Parenting with a Disability: Raising a Daughter with a Disability

I always tell people that I have the pleasure of having a mother with a disability. She taught me so much in how to be independent with a disability. There was never any second-guessing on me taking a chance on exploring my boundaries to be independent.

My mom grew up in the 1950s with cerebral palsy; spastic triplegia, to be exact. Her mother coddled her and kept her safe as most mothers do, but these best intentions don't always work out. She also grew up with five other able-bodied siblings who helped her with her daily tasks. As her siblings got older and started going to school, she found herself home alone much of the time. She was left to figure out how to get things done on her own.

Little did she know all of this practice was preparing her to be an amazing mother and the example in my life of how to be the independent woman with disabilities I am today.

Ma, what was the hardest thing about being disabled and having a child with a disability?

Ma: During that time, they wanted to take you away from me because I am disabled. It was very new to the world that people with disabilities were having children, let alone had the ability to raise them. That is when they sent me Sonia (Jessica's note: my mom's PCA of 36 years through CDPA!). A part of the agreement was to have home care to help me. I had to prove to them that with the right help I could be a good mother just like any other.

Jessica and her mother

Why did the courts decide to take my brother away?

Ma: When I had your brother, I did not have the same support. They saw my disability as a disadvantage and felt I was not capable of providing care for a disabled child. So, the courts decided that I could not have parental rights. That is why I had you, because I was not going to allow the same thing to happen to me twice. (Jessica's note: our grandma was given guardianship over my brother, so he was never in the 'system.')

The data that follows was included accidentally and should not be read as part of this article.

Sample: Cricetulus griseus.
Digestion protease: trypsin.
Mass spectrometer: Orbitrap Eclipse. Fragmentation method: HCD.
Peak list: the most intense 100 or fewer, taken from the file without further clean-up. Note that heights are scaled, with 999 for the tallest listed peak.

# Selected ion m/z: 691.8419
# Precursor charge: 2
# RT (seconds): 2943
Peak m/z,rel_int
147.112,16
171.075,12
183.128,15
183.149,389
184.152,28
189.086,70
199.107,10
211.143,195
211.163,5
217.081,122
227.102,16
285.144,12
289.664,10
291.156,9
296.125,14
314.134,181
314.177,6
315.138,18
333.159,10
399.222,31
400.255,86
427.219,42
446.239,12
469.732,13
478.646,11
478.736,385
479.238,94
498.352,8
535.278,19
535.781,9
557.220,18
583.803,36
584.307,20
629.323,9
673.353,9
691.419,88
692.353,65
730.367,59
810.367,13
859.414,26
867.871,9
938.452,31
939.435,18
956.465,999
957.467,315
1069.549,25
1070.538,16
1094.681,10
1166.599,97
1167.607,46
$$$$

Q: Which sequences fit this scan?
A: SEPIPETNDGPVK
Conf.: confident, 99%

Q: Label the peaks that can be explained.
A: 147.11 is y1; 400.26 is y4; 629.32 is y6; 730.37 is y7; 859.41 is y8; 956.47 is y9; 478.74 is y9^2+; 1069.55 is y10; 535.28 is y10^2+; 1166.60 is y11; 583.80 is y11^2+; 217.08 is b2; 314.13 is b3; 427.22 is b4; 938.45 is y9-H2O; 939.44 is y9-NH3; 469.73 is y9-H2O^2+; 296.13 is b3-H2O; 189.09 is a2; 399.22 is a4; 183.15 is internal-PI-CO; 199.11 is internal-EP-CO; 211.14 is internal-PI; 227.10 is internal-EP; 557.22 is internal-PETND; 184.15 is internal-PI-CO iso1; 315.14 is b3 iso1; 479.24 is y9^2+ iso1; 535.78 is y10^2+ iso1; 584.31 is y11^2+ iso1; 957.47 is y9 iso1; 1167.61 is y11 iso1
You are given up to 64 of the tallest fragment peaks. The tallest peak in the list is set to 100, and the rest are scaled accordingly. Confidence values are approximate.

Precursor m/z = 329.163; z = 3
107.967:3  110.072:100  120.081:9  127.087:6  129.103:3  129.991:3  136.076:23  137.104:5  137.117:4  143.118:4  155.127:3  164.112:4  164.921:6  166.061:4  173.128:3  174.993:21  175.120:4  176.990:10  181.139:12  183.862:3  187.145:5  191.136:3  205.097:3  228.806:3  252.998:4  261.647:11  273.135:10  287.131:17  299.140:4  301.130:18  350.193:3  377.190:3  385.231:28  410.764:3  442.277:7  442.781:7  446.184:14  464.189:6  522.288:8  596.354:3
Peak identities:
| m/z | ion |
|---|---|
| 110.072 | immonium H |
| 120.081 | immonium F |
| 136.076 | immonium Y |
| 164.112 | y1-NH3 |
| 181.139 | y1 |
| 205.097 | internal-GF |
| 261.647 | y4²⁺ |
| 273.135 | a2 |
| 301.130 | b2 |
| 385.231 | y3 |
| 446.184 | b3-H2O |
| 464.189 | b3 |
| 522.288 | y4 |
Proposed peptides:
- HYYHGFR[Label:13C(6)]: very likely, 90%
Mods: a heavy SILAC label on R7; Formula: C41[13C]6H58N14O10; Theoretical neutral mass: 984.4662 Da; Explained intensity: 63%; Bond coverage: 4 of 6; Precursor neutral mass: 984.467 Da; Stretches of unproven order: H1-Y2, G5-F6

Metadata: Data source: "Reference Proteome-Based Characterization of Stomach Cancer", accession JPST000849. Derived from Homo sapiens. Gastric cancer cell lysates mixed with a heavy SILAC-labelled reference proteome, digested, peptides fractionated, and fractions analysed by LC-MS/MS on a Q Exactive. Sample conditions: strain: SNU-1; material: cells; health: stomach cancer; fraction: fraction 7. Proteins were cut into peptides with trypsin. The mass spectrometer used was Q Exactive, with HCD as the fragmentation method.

What was the most challenging part about raising me?

Ma: Getting people to take me seriously as your mom. Because of my imprecise articulation (dysarthria), I was constantly fighting with doctors to talk to me about your care and to listen to me about my concerns. They would always talk to the home attendant instead of me, and it made me feel very insignificant. I would yell at them and tell them, "I'm her mother! Talk to me and listen to me!" I had to fight hard to get the respect and recognition that I was a parent like everyone else.

Jessica and her mother

Ma, I am always telling people about that one time you hoisted me into the air with your one good arm to reach something at the top of the closet. What made you think to do that?

Ma: I do not remember what I wanted you to reach for me, but I know I really needed it. And if I wanted to get it, I had to figure out how. You were so tiny and light I knew I could hold you up and you could grab it for me.

I remember we always changed the furniture around in the apartment because you would get bored with how it looked. What made you realize you could do that?